One day when I was a young child, my mom asked me to tell her the story of Little Red Riding Hood. She wrote down my version of this classic children’s story, and I still have the paper today. As I read it, I laugh at my simple expressions to describe the characters and candid explanations of what happened. Here’s one of my favorite lines from my version of “Little Red Riding Hood:” “Her and the boy got some rocks and then they put them all in the wolf and then they took him outside and they swinged him and falled him to the ground.”
It’s silly, I know.
Can you think of an imaginative tale that your child recently told you? These simple (and often silly) stories preschoolers share have the ability not only to give us a good laugh but also to impact their future writing skills. Developing good writing skills begins with the thought process.
Thinking It Through
Having meaningful conversations with your child is an important first step. Does your child communicate verbally with unfinished phrases or with complete thoughts? Increase her critical thinking and speaking skills by asking questions that require her not only to give you a literal answer but also to interpret situations or actions, to draw a conclusion, or to express her enjoyment.
Getting these kinds of responses from your child can help her learn to compose complete sentences in her head. As your child begins to verbally express herself in a logical way, it’s time to explain the connection between speaking and writing.
Putting It on Paper
Writing is just talk written down. This insight is best illustrated for a young child when you write down her stories on paper. Just as when Mom recorded my version of “Little Red Riding Hood” word for word, you aren’t so much concerned about your child’s grammar (that will come later) as you are with making sure her thoughts are whole and logical. Reading the story back to her is important for two reasons.
First, it allows your child to hear exactly what she has told you and to make any corrections. We can’t always trust ourselves “when something doesn’t sound right,” but revising by reading aloud is a good practice to develop. Most importantly, however, reading back the written story allows you to introduce another element of language arts—reading—to your child as you show how written stories can be shared with other people.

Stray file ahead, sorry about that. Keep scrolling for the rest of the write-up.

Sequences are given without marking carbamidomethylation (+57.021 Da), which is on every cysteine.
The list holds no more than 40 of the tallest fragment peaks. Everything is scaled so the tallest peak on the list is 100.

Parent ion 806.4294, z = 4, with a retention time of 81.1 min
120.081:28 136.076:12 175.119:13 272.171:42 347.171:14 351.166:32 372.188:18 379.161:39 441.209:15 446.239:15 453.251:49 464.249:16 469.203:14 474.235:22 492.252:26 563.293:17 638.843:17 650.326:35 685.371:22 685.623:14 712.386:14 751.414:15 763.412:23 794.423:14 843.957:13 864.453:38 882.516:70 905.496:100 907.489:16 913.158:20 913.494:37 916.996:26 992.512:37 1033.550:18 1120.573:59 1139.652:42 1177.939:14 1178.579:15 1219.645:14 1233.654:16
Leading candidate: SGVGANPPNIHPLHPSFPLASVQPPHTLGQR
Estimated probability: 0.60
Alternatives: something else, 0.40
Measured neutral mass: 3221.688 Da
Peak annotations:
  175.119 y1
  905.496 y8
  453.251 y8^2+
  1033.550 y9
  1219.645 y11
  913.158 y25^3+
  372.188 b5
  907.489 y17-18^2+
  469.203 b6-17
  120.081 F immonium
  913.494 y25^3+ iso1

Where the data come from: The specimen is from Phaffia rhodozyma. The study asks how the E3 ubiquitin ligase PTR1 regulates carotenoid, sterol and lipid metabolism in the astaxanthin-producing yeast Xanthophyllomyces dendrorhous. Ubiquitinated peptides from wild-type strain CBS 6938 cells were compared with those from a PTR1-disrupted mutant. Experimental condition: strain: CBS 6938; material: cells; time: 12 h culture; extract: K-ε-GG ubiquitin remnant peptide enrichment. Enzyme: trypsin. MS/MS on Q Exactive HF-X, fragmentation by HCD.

Practicing the Skills
As your child grows in her ability to form letters and write words, create stories together by starting sentences for her to finish. It’s a great way for her to finish complete thoughts with her own hand. This practice allows your child to see you model writing a sentence or phrase. When her handwriting skills are more advanced, ask your child to write a complete thought herself. If there’s enough space have her include a picture too! Encouraging creativity but providing the support your child needs to write out her own story is the key to her enjoyment of writing.
After your child begins first grade, introduce her to the five-step writing process. The two of you can take a few days to focus on these steps and complete a project together. Your modeling the progression of steps will help clarify them and give your child an example to follow. Even a simple activity like journaling to each other can give your child regular practice in writing (as well as reading) and allows her to see good writing modeled. Through your involvement, she will learn proper verb tenses, punctuation, spelling, and so much more! By the end of the year, your child will probably complete a writing project all on her own.
What tools are you using to intentionally guide your young child’s writing (and thinking) skills? You can find similar learning ideas like these in BJU Press’s Beginnings K5 program as well as Phonics & English 1. Preparing your child to be a strong writer begins right now.